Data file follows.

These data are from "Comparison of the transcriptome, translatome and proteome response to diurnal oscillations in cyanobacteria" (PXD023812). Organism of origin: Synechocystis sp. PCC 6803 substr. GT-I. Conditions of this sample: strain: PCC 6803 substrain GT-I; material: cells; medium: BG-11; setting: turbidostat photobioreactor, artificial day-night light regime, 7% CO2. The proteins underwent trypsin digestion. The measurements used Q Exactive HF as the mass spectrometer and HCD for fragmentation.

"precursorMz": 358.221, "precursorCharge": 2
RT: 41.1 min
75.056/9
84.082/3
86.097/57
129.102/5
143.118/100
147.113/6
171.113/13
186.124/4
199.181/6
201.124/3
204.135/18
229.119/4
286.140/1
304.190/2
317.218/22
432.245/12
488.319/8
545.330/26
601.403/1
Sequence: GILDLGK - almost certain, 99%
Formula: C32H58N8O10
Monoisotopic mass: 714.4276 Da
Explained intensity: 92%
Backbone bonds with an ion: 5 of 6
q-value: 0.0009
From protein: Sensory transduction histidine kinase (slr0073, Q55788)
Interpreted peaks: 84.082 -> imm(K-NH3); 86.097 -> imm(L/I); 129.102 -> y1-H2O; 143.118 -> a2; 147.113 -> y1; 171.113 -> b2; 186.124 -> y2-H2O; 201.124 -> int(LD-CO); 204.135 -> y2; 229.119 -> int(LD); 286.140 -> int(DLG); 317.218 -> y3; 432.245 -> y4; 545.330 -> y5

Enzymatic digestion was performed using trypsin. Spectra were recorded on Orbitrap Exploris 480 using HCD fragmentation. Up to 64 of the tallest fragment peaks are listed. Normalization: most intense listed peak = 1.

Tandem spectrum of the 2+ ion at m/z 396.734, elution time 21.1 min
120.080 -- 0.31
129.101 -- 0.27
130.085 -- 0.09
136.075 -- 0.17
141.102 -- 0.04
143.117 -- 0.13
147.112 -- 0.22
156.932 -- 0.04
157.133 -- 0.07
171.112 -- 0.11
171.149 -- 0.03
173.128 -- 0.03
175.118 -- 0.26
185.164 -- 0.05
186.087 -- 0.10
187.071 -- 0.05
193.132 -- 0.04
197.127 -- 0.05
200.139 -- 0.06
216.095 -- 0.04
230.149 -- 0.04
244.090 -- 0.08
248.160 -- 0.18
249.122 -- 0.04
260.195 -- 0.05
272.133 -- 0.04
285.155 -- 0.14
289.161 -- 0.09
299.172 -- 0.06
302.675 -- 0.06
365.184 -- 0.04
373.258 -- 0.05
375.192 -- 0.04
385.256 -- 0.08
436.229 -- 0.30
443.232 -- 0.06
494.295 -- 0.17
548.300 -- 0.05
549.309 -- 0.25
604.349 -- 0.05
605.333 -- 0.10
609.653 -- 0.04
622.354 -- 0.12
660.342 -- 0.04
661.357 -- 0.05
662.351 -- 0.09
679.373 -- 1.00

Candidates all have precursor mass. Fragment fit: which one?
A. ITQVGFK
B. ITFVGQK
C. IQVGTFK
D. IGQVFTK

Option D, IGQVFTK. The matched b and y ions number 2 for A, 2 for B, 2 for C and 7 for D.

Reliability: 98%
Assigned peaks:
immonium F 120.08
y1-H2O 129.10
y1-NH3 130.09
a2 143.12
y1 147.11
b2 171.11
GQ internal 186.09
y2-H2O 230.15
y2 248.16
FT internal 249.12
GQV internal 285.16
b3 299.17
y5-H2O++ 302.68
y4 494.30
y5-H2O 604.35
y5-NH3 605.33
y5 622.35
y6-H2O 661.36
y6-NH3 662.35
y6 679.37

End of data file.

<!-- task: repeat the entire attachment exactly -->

These data are from "Comparison of the transcriptome, translatome and proteome response to diurnal oscillations in cyanobacteria" (PXD023812). Organism of origin: Synechocystis sp. PCC 6803 substr. GT-I. Conditions of this sample: strain: PCC 6803 substrain GT-I; material: cells; medium: BG-11; setting: turbidostat photobioreactor, artificial day-night light regime, 7% CO2. The proteins underwent trypsin digestion. The measurements used Q Exactive HF as the mass spectrometer and HCD for fragmentation.

"precursorMz": 358.221, "precursorCharge": 2
RT: 41.1 min
75.056/9
84.082/3
86.097/57
129.102/5
143.118/100
147.113/6
171.113/13
186.124/4
199.181/6
201.124/3
204.135/18
229.119/4
286.140/1
304.190/2
317.218/22
432.245/12
488.319/8
545.330/26
601.403/1
Sequence: GILDLGK - almost certain, 99%
Formula: C32H58N8O10
Monoisotopic mass: 714.4276 Da
Explained intensity: 92%
Backbone bonds with an ion: 5 of 6
q-value: 0.0009
From protein: Sensory transduction histidine kinase (slr0073, Q55788)
Interpreted peaks: 84.082 -> imm(K-NH3); 86.097 -> imm(L/I); 129.102 -> y1-H2O; 143.118 -> a2; 147.113 -> y1; 171.113 -> b2; 186.124 -> y2-H2O; 201.124 -> int(LD-CO); 204.135 -> y2; 229.119 -> int(LD); 286.140 -> int(DLG); 317.218 -> y3; 432.245 -> y4; 545.330 -> y5

Enzymatic digestion was performed using trypsin. Spectra were recorded on Orbitrap Exploris 480 using HCD fragmentation. Up to 64 of the tallest fragment peaks are listed. Normalization: most intense listed peak = 1.

Tandem spectrum of the 2+ ion at m/z 396.734, elution time 21.1 min
120.080 -- 0.31
129.101 -- 0.27
130.085 -- 0.09
136.075 -- 0.17
141.102 -- 0.04
143.117 -- 0.13
147.112 -- 0.22
156.932 -- 0.04
157.133 -- 0.07
171.112 -- 0.11
171.149 -- 0.03
173.128 -- 0.03
175.118 -- 0.26
185.164 -- 0.05
186.087 -- 0.10
187.071 -- 0.05
193.132 -- 0.04
197.127 -- 0.05
200.139 -- 0.06
216.095 -- 0.04
230.149 -- 0.04
244.090 -- 0.08
248.160 -- 0.18
249.122 -- 0.04
260.195 -- 0.05
272.133 -- 0.04
285.155 -- 0.14
289.161 -- 0.09
299.172 -- 0.06
302.675 -- 0.06
365.184 -- 0.04
373.258 -- 0.05
375.192 -- 0.04
385.256 -- 0.08
436.229 -- 0.30
443.232 -- 0.06
494.295 -- 0.17
548.300 -- 0.05
549.309 -- 0.25
604.349 -- 0.05
605.333 -- 0.10
609.653 -- 0.04
622.354 -- 0.12
660.342 -- 0.04
661.357 -- 0.05
662.351 -- 0.09
679.373 -- 1.00

Candidates all have precursor mass. Fragment fit: which one?
A. ITQVGFK
B. ITFVGQK
C. IQVGTFK
D. IGQVFTK

Option D, IGQVFTK. The matched b and y ions number 2 for A, 2 for B, 2 for C and 7 for D.

Reliability: 98%
Assigned peaks:
immonium F 120.08
y1-H2O 129.10
y1-NH3 130.09
a2 143.12
y1 147.11
b2 171.11
GQ internal 186.09
y2-H2O 230.15
y2 248.16
FT internal 249.12
GQV internal 285.16
b3 299.17
y5-H2O++ 302.68
y4 494.30
y5-H2O 604.35
y5-NH3 605.33
y5 622.35
y6-H2O 661.36
y6-NH3 662.35
y6 679.37